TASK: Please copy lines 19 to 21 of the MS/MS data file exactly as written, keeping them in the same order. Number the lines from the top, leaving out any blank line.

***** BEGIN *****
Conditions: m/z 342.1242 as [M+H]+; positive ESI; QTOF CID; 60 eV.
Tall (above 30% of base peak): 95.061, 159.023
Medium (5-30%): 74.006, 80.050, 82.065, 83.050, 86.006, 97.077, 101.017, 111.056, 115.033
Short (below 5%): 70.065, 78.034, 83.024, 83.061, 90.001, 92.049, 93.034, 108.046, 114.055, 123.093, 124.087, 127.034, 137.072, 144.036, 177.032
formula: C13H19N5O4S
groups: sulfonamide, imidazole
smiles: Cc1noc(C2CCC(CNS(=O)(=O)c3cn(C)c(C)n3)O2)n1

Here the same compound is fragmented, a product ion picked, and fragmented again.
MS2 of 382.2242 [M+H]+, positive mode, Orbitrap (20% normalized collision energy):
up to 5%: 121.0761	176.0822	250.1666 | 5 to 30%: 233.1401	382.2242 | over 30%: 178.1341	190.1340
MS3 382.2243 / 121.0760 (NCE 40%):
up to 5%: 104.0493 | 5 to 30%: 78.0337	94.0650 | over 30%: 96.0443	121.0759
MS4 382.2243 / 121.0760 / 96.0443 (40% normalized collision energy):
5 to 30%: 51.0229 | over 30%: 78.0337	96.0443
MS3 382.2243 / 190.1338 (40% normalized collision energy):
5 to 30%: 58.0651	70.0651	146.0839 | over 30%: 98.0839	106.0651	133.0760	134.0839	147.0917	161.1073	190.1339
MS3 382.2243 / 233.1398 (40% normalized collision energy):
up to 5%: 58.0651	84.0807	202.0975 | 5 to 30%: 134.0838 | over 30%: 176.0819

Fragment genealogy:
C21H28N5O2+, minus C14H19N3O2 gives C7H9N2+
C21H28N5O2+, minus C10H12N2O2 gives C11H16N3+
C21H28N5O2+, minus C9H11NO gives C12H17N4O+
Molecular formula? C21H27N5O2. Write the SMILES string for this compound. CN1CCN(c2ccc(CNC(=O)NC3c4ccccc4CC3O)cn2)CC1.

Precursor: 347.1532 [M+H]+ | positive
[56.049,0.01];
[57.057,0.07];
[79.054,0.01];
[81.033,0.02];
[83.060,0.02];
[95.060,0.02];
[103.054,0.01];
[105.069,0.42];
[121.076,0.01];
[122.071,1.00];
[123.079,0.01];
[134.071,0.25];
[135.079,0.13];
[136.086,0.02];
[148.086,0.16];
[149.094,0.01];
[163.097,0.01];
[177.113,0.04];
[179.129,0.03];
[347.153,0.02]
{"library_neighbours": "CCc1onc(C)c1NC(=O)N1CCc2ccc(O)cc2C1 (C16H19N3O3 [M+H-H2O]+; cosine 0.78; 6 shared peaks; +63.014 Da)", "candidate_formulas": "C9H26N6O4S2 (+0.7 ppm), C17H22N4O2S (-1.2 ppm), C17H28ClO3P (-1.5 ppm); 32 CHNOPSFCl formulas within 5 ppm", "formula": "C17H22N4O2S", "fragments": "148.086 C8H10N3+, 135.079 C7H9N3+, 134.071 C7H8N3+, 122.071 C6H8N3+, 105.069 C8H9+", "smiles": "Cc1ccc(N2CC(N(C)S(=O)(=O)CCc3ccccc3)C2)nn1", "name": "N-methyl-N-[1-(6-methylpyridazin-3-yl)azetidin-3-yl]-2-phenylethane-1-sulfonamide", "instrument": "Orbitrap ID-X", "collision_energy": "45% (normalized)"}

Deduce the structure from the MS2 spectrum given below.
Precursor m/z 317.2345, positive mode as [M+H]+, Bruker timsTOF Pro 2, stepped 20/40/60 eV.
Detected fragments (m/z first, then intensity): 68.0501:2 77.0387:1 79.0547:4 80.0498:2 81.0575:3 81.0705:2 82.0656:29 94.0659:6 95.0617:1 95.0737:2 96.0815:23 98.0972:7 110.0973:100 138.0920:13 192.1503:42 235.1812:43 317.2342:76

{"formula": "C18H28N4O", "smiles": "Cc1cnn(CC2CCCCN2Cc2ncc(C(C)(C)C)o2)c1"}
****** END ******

Fragment genealogy:
C21H28N5O2+, minus C14H19N3O2 gives C7H9N2+
C21H28N5O2+, minus C10H12N2O2 gives C11H16N3+